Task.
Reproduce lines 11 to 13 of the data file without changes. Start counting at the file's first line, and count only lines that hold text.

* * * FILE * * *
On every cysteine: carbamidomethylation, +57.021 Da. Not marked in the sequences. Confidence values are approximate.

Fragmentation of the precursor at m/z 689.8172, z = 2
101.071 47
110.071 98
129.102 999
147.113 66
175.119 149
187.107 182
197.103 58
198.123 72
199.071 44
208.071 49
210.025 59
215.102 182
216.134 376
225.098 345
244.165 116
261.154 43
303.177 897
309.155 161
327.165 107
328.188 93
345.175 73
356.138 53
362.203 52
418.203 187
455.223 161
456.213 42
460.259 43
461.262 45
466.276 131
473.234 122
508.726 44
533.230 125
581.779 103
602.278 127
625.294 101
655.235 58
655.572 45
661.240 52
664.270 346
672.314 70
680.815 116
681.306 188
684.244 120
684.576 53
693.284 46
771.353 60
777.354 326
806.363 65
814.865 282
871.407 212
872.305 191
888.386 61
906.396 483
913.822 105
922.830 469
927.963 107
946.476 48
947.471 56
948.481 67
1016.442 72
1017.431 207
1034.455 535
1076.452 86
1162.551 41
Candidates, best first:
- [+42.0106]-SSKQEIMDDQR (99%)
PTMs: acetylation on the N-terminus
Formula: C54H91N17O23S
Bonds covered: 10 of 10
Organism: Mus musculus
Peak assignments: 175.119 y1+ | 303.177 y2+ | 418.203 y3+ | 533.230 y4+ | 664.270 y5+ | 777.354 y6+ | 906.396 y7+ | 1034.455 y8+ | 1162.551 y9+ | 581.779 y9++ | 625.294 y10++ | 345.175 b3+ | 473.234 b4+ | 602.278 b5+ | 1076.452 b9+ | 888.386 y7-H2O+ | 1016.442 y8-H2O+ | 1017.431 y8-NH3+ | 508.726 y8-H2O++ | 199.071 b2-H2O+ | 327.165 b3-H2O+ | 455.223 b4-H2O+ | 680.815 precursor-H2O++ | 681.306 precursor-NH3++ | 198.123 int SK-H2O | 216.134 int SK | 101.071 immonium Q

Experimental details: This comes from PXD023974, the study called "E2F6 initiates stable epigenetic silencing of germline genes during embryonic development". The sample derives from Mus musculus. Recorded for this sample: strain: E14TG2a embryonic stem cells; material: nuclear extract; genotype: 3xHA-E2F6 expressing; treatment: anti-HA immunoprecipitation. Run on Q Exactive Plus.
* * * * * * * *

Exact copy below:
199.071 44
208.071 49
210.025 59